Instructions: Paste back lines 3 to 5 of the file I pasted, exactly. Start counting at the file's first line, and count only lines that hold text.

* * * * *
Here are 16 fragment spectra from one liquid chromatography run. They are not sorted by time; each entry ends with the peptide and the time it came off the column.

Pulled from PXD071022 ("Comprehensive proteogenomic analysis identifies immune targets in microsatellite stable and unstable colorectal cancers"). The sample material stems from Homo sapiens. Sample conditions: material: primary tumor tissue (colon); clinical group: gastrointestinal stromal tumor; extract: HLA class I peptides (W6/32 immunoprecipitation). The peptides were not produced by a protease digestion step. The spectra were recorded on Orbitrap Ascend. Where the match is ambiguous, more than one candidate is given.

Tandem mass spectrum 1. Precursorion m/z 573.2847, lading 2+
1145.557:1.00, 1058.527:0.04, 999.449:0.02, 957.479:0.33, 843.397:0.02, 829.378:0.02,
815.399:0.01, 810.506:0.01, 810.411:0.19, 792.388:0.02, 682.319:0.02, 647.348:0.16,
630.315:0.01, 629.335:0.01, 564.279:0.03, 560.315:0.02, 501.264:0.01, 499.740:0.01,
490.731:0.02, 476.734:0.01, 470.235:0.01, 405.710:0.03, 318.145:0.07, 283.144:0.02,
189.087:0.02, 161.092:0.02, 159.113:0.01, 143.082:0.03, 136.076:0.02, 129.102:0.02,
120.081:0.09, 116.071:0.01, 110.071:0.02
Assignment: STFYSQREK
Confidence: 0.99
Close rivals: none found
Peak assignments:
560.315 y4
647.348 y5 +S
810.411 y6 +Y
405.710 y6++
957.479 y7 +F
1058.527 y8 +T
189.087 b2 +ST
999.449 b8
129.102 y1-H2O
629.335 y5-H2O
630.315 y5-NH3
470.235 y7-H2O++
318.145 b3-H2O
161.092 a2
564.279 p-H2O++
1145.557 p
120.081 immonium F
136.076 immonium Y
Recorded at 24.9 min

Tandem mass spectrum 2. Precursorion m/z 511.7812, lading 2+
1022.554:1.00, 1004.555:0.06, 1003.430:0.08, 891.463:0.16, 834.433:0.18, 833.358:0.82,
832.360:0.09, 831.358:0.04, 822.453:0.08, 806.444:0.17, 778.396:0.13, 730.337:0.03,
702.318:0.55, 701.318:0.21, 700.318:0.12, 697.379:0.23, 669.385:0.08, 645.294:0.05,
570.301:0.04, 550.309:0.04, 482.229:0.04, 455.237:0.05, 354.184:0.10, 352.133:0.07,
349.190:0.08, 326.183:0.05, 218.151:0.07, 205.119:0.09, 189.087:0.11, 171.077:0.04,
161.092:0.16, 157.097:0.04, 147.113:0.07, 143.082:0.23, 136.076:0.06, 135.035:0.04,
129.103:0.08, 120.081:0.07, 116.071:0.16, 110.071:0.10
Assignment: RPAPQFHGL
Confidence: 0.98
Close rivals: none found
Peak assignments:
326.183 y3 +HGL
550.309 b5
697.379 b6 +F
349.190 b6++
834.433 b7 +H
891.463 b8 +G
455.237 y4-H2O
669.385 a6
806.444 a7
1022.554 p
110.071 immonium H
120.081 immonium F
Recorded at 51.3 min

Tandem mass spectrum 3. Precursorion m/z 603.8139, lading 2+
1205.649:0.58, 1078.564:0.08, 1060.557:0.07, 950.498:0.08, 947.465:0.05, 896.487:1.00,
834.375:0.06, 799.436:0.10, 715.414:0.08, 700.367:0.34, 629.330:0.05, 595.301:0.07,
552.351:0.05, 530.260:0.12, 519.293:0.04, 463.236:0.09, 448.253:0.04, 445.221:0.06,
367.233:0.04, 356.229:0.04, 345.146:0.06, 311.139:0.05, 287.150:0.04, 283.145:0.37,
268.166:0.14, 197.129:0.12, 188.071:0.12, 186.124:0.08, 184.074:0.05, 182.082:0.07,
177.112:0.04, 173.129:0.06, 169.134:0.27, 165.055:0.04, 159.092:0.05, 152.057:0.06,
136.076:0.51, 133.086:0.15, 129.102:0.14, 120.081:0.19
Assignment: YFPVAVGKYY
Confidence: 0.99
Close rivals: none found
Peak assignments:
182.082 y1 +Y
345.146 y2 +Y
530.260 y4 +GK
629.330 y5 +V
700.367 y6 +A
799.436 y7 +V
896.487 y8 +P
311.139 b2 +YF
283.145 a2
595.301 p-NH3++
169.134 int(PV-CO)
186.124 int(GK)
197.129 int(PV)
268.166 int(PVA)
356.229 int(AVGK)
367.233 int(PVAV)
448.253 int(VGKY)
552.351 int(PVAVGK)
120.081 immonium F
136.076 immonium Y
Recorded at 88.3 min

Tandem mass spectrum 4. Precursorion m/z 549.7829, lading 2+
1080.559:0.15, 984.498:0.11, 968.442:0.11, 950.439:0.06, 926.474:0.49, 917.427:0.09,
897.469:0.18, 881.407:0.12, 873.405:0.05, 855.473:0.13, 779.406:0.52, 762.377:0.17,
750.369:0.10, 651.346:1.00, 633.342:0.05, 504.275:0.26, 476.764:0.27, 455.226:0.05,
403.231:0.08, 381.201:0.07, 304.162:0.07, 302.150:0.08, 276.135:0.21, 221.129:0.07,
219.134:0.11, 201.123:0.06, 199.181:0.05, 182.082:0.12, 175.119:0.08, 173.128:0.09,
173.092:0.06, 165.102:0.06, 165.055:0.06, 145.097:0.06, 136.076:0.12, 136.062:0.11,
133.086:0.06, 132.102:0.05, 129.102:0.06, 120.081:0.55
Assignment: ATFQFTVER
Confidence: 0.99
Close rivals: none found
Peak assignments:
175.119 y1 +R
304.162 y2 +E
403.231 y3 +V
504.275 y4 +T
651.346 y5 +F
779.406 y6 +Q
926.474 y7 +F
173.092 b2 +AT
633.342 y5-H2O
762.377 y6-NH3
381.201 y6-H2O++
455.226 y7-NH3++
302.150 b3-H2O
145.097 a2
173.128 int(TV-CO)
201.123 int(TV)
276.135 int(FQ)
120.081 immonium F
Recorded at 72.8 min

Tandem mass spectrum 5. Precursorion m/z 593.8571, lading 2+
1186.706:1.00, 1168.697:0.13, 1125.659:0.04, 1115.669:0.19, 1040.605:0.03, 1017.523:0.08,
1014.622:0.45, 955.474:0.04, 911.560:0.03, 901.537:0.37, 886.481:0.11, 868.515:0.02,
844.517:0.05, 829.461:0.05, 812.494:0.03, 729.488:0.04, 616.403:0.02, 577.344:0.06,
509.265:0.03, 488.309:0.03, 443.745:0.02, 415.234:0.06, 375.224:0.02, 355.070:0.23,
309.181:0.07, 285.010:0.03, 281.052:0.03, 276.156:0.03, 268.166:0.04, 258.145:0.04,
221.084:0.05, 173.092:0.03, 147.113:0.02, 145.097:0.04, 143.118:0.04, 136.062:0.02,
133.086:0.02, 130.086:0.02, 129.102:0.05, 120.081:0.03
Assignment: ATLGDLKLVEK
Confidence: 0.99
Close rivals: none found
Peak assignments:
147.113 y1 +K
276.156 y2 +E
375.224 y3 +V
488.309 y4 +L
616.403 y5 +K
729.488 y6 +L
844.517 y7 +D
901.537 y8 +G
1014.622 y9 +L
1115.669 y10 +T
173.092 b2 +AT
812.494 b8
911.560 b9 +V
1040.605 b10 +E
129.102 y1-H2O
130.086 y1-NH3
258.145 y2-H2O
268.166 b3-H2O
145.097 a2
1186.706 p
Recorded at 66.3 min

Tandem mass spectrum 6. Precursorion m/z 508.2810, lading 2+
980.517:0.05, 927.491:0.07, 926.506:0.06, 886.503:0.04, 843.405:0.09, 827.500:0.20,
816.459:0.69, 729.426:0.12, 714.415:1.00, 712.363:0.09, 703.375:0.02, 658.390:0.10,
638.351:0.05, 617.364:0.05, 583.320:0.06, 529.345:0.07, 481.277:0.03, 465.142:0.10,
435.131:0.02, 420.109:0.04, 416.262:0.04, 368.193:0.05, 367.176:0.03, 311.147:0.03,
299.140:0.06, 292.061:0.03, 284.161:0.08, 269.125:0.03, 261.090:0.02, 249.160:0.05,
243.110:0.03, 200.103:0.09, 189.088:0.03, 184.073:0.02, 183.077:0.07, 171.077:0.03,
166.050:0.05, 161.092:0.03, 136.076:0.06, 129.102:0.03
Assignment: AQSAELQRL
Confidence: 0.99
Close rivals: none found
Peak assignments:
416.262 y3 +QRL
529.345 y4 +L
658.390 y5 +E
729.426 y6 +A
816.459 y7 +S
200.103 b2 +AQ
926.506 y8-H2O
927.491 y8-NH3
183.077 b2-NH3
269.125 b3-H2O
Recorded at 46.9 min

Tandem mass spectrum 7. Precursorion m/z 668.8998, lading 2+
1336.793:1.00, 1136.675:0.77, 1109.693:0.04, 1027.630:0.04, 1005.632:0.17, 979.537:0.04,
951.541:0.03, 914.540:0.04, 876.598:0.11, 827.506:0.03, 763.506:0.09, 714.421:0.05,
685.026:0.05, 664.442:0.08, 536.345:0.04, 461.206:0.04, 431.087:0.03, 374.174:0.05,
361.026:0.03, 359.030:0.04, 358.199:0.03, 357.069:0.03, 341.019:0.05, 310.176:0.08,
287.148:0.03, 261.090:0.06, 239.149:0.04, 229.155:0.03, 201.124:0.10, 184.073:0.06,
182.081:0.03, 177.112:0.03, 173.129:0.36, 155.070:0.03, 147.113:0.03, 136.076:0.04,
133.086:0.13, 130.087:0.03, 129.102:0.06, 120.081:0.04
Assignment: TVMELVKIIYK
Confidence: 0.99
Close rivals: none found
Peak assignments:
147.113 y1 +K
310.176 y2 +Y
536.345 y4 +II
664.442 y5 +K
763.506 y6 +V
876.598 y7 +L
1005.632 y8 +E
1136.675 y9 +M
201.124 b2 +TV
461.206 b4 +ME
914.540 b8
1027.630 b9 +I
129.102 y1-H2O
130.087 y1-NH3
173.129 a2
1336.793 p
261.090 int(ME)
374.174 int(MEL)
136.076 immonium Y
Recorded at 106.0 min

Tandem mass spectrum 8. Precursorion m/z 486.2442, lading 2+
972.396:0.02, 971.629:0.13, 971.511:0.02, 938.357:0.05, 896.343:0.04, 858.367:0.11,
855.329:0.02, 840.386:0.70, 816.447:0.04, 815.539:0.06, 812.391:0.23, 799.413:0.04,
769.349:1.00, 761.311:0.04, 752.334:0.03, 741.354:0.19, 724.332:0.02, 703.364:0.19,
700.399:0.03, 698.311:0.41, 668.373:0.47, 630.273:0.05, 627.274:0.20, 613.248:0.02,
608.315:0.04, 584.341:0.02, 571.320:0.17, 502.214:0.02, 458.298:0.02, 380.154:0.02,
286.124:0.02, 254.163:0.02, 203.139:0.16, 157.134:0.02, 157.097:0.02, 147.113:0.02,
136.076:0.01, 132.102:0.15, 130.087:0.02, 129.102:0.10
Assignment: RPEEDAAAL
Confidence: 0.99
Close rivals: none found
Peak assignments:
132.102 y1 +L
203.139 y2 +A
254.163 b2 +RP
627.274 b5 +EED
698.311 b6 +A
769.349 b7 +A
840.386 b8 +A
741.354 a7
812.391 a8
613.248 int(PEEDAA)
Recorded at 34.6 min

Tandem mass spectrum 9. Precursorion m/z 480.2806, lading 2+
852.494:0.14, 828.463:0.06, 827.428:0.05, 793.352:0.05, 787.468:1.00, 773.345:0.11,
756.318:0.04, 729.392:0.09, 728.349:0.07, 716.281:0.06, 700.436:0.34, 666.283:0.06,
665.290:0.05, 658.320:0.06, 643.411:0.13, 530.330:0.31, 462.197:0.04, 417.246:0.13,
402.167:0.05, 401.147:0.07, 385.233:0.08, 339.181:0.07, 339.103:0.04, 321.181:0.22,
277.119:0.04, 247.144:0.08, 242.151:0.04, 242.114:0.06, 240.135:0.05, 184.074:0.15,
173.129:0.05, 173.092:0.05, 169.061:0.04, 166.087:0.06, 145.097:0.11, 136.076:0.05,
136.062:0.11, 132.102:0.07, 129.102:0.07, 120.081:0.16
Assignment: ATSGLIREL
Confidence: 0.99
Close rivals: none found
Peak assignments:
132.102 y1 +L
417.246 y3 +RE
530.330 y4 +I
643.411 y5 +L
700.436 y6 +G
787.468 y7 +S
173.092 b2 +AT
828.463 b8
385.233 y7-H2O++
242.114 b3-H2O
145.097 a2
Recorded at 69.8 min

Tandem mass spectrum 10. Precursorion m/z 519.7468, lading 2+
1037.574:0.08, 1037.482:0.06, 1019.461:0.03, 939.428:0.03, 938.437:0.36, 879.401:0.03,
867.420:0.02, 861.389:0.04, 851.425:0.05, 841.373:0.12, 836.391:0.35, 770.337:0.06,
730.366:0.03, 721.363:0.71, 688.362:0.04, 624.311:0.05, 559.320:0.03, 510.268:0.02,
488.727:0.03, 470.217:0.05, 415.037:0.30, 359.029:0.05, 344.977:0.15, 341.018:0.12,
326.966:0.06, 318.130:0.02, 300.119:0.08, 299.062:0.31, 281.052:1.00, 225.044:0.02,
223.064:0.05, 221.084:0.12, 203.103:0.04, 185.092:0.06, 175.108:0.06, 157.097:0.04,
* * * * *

Tandem mass spectrum 1. Precursorion m/z 573.2847, lading 2+
1145.557:1.00, 1058.527:0.04, 999.449:0.02, 957.479:0.33, 843.397:0.02, 829.378:0.02,
815.399:0.01, 810.506:0.01, 810.411:0.19, 792.388:0.02, 682.319:0.02, 647.348:0.16,